Researchers with the Durham Veterans Affairs Medical Center in Durham NC evaluated exercise levels for just over 300 men, average age 64, using a questionnaire that measured metabolic equivalent (MET) hours per week. MET is a physiological measure expressing the energy cost of physical activity. Less than three is considered sedentary, 3 through 8.9 is mildly active, 9 through 17.9 is moderately active, and 18 or more is considered highly active.
Lionel Banez MD and colleagues found that in Caucasian men, being at least moderately active had a lower risk of being diagnosed with prostate cancer. If they did have cancer, they were significantly less likely to have high-grade disease if they worked out regularly.
Unfortunately, there was no significant link between exercise and reduced prostate cancer among the black participants, Dr. Bañez and colleagues found. The reasons, however, are not clear for the racial discrepancy. Dr. Banez suggests that there are several possible mechanisms that may play a role, including hormonal profiles and genetic susceptibilities.
Per the National Cancer Institute, African American/Black men have the highest incidence rate for prostate cancer in the United States and are more than twice as likely as White men to die of the disease.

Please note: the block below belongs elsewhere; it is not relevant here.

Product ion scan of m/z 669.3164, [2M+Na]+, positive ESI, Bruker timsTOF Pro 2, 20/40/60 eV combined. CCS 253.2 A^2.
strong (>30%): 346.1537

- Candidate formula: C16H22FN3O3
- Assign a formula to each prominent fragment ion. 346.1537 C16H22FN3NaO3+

The researchers cautioned that the cohort was small, which raises the possibility that the findings are the result of chance. In addition, factors that were not measured, such as diet, might have played a role, they added. Previous studies have found that men who eat a diet high in fat, especially animal fat, are at a greater risk for developing prostate cancer.
Prostate cancer is the most common non-skin cancer in America, affecting 1 in 6 men. Age and family history are among the most prominent risk factors for the disease.
Singh AA, et al. "Association between exercise and primary incidence of prostate cancer: Does race matter?" Cancer 2013; DOI: 10.1002/cncr.27791.